Selected by Unseen Platform
By creating expansive sculptural photographs and installations, Felicity Hammond questions our relationship to both the digital and physical world.
Unseen Platform: How and when did you first realise that photography had an important creative place in your life?
Felicity Hammond: During my undergraduate studies, I was making installations and time-based work, and was very interested in the photograph as a document of those projects. But as I progressed through school, photography suddenly strayed from being the starting or end point of a work, and I started making mixed media pieces where the photograph played an important role. I became particularly interested in the rapid urban change that was taking place in London leading up to the Olympics, and I used photography to document the changes in my neighbourhood. However, I wanted these images to reflect the complexities of the built environment, and not just document them, so I began exploring how the photograph had a distinct relationship with the CGI that imagined the future of urban space. Photography felt like the perfect material to bridge the gap between the digital and built space, so I started working with it as a sculptural form.
Tell me about how that relationship to space. Do you envision a work’s final form before you start working in a given context, or does each piece and placement come to you as you are making it?
A lot of my work is responsive to site. It is often described as “site-specific,” but I sometimes think this definition is misplaced. Although site plays a major role in the production of my work (I often begin a project by photographing the place that it is referring to), the site I deal with is actually that of digital space – the future image of the urban terrain. First I document a site, and then I mine the digital imagery that refers to it. I work in a way that combines these worlds by collaging the materials and photographs that refer to them. The actual installation or end point of the work is often designed during the making process. I make drawings and use Sketchup, like a city planner does to visualise how the digital work might translate into physical space. The installation is never really the end result, but it becomes another material that leads to new works.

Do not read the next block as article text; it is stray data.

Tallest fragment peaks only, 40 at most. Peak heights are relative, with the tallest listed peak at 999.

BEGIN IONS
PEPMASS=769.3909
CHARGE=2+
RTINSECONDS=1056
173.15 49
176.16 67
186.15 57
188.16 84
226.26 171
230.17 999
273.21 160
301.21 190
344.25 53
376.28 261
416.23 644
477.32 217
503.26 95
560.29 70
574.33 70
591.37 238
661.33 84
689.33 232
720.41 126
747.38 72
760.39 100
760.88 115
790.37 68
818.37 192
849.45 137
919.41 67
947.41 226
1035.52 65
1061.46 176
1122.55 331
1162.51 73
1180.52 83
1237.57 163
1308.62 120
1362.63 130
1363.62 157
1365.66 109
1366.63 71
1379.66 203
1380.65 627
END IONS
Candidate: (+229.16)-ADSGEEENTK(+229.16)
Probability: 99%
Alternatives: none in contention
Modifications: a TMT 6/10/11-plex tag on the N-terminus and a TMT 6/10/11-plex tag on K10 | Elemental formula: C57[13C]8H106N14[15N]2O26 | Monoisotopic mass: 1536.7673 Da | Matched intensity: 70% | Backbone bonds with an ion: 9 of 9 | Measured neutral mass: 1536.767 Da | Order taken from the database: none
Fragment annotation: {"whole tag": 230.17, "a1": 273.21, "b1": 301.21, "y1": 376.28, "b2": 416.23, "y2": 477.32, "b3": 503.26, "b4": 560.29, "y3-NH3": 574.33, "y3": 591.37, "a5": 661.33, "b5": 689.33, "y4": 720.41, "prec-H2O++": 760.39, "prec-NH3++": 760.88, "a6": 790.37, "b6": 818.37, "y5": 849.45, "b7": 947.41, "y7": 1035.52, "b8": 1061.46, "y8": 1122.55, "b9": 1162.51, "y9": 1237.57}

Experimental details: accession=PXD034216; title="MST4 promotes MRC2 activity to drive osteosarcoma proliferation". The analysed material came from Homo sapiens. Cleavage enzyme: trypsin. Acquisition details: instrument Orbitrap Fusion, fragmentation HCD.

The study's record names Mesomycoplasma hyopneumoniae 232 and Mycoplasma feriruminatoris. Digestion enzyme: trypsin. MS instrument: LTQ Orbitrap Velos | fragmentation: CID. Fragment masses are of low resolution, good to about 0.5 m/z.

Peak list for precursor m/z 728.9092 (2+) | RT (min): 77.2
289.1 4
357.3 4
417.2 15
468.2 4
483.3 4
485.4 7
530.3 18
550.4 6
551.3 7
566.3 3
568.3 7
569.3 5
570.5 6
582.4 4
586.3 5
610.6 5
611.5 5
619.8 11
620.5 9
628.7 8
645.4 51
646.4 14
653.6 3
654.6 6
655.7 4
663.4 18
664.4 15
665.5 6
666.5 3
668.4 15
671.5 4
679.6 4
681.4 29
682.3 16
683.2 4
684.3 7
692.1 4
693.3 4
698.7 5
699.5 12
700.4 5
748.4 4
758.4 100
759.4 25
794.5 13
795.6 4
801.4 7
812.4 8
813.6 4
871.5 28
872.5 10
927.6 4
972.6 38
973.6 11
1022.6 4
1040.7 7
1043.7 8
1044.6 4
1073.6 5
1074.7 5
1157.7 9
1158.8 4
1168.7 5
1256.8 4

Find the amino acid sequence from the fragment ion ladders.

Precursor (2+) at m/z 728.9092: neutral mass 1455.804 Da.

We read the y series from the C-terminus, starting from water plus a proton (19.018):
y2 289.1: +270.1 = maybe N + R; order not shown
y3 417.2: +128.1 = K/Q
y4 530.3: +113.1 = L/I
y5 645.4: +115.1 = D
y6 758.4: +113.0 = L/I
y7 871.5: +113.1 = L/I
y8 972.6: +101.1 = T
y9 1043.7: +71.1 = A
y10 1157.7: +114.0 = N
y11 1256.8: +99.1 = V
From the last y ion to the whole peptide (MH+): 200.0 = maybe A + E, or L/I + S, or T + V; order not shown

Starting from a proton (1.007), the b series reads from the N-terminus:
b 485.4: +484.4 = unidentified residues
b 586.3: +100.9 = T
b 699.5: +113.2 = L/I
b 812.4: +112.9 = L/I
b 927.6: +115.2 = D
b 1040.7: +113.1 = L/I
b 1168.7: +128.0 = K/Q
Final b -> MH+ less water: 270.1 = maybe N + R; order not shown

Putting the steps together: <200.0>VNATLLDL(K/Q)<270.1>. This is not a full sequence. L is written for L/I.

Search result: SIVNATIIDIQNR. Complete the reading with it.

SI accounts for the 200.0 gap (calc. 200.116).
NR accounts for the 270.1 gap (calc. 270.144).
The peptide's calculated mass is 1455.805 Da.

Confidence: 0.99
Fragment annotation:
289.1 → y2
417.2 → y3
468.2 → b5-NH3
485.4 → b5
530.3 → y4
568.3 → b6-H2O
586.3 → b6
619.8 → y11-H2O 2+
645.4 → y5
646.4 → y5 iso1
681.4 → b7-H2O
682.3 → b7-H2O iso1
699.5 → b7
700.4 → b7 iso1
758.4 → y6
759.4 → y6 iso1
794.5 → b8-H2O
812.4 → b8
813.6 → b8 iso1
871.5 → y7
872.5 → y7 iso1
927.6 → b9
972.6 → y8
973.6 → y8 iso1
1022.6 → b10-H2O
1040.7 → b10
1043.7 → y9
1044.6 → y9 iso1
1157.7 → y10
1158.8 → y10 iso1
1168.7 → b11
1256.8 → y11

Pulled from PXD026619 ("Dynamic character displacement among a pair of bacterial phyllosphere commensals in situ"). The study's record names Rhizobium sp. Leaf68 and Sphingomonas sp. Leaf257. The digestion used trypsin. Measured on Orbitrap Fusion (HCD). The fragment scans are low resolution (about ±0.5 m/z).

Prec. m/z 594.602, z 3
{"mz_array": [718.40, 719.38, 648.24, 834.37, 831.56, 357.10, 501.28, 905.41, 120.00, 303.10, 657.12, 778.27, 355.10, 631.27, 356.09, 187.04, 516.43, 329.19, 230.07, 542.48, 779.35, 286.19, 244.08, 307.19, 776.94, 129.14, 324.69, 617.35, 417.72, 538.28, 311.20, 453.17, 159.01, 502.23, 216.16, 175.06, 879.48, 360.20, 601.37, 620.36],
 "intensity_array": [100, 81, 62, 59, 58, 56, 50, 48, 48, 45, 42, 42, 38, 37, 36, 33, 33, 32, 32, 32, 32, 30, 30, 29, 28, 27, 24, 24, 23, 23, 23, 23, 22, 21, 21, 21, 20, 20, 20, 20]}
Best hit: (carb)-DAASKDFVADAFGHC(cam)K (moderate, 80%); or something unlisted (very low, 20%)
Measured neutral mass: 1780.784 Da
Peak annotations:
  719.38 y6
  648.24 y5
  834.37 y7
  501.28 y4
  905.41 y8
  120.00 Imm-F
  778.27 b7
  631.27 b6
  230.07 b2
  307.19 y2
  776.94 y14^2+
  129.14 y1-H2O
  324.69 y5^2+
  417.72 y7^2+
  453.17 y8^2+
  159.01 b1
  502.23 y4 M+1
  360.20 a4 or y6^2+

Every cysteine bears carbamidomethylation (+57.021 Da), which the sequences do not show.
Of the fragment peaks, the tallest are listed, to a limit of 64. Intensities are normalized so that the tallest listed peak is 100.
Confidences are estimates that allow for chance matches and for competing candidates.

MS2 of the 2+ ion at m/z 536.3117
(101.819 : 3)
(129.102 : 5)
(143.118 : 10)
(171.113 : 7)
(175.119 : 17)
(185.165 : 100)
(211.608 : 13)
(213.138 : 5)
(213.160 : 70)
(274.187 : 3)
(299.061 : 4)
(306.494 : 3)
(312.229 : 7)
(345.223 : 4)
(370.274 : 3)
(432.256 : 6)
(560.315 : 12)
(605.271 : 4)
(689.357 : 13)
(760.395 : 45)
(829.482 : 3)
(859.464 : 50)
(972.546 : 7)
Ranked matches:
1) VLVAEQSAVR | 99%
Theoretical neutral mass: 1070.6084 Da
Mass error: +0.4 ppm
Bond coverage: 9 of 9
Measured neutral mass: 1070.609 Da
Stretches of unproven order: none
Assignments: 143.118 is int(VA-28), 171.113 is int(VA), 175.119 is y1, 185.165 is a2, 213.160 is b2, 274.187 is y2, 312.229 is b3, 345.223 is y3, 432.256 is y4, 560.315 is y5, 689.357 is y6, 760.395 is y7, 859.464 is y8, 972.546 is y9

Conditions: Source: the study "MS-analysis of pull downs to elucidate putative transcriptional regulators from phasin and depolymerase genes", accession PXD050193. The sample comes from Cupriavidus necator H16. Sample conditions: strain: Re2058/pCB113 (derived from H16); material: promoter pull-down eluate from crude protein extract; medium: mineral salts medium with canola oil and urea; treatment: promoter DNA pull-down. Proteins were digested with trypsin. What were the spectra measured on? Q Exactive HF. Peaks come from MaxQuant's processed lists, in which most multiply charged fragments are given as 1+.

Since each installation is an experience, it also means that it must come to an end at some point. How do you feel when your work is de-installed? Do you consider it to be a necessary end, or do you have a more melancholy attachment to your work’s deconstruction?
I love destroying my work. For me, it holds the same significance as making it. The methods I use in my practice are reflective of the material city, and therefore the constant construction and deconstruction, re-forming, adapting and developing that is intrinsic to the production of urban space should also exist within the production of my work.
That being said, what do you want your audience to take away from a project like A Global Sense of Place, which will be on view at Unseen Amsterdam’s City Expo? Why do you want this project to be seen by others?
This project in particular includes images that are punctured by photographs taken in Amsterdam and London, alongside other cities that are considered to have a ‘global’ identity. Rather than the local solely rupturing or interrupting the global image, it also produces it. The local, the historical, and the image that came before all provide the backdrop and staging for the production of A Global Sense of Place. By situating these images throughout the city, taking on the appearance of advertisements, I hope that the audience reflects on the urban homogeneity that propels the identity of towns and cities all over the world. Can these two images operate in the same space? What are the tensions that are produced as a result? There is an opportunity to reflect on the way that this global identity might collide with a pre-existing image of the city.
Text by Cat Lachowskyj